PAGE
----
The Sid Fernando Column - The Lasix anomaly
Ex-jockey and current trainer Wesley Ward, a cowboy, has established a niche program in North America that's as unique as it is unprecedented: He ships runners to Europe, targets mainly the prestigious five-day Royal Ascot meet, and consistently runs well. Through the years he's streamlined the mid-June assault on Ascot through a May stay at Chantilly in France, where he's won several races as well; Ward's specialty is fast horses, mostly precocious two-year-olds, but also older sprinters. Many are off-bred types, too, and this adds even more color to the improbable but cliched storyline of the "ugly American" dueling with European aristocrats. But Ward's runners have looked plenty good as they've taken on Europe's best on Europe's terms: turf instead of dirt; undulating, straight tracks rather than fast left-handed bends; and no race-day Lasix. Racing successfully without Lasix is the significant byproduct of Ward's European program. And it should have reverberations within the Lasix debate here. After all, isn't Lasix the "performance enhancer," as stated by The Jockey Club and other owner groups, supposed to make a horse morph into an animal that's 15 to 20 lengths better than he would otherwise be? Or, to put it the opposite way: Isn't Ward supposed to be at a competitive disadvantage by going off the ubiquitous diuretic that many here claim they are unable to train and race without?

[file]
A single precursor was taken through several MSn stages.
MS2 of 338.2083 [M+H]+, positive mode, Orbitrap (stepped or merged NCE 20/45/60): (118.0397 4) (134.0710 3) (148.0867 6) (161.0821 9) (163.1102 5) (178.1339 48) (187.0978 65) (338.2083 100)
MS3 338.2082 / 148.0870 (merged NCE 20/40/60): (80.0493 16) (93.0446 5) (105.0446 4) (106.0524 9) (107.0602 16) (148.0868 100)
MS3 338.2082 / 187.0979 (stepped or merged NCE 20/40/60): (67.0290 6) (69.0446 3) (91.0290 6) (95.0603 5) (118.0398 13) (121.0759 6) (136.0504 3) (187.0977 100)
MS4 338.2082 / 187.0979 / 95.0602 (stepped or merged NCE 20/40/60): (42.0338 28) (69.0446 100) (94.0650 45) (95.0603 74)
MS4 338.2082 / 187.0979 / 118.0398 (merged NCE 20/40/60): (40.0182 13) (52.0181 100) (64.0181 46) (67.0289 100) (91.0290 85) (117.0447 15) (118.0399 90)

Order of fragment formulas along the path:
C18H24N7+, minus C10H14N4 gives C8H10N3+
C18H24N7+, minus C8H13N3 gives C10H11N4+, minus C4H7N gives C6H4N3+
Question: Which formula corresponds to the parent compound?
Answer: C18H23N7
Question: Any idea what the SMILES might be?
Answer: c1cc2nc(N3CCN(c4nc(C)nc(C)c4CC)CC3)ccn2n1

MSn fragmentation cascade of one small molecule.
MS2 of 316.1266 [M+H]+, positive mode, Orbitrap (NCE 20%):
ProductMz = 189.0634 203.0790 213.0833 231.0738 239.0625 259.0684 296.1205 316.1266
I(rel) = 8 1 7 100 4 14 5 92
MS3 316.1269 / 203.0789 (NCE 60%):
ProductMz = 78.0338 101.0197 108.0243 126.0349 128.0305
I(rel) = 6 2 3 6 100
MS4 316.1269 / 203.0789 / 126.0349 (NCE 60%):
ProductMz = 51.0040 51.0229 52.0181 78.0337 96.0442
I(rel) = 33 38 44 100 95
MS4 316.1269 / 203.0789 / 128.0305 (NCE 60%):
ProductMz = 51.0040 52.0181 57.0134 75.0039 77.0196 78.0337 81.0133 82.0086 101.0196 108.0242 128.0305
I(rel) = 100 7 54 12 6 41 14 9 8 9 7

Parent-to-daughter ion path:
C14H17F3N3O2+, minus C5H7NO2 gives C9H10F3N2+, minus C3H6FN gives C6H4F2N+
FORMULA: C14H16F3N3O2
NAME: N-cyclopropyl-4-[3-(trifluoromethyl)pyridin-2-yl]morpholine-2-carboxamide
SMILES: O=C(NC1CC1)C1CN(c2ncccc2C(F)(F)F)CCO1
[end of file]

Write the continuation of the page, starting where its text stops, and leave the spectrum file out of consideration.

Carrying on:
Which is it? Performance enhancer as Lasix's detractors claim, or a therapeutic medication for exercise induced pulmonary hemorrhage (EIPH), as its supporters say? Ward's most recent European foray came on July 12 at Newmarket in the Group 1 Darley July Cup with Denver Broncos wide receiver Wes Welker's eponymously named Undrafted, a decent enough four-year-old gelding by Purim who'd won four of 14 starts Stateside. Not top class by any means, Undrafted had never raced without Lasix and was shipped to Newmarket for the Group 1 race with a Grade 3 turf sprint win to his credit. At long odds, he wasn't given much chance yet closed strongly to finish fourth of 13 behind pro-tem champion European sprinter Slade Power, beaten only a length and a half, a short head, and a neck for everything. And all this first-time off Lasix, on a demanding good-to-soft course that tested stamina – the winner got six furlongs in 1:12.40 on a straight course – while under 132 pounds, 18 more than he'd carried to victory in his last start over a rock-hard Belmont turf in 1:07.24. By all indicators, therefore, it was the best performance of Undrafted's career, yet it came without the aid of "performance-enhancing" Lasix.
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THIS ARTICLE FIRST APPEARED IN - NORTH AMERICAN TRAINER - ISSUE 33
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Author: Sid Fernando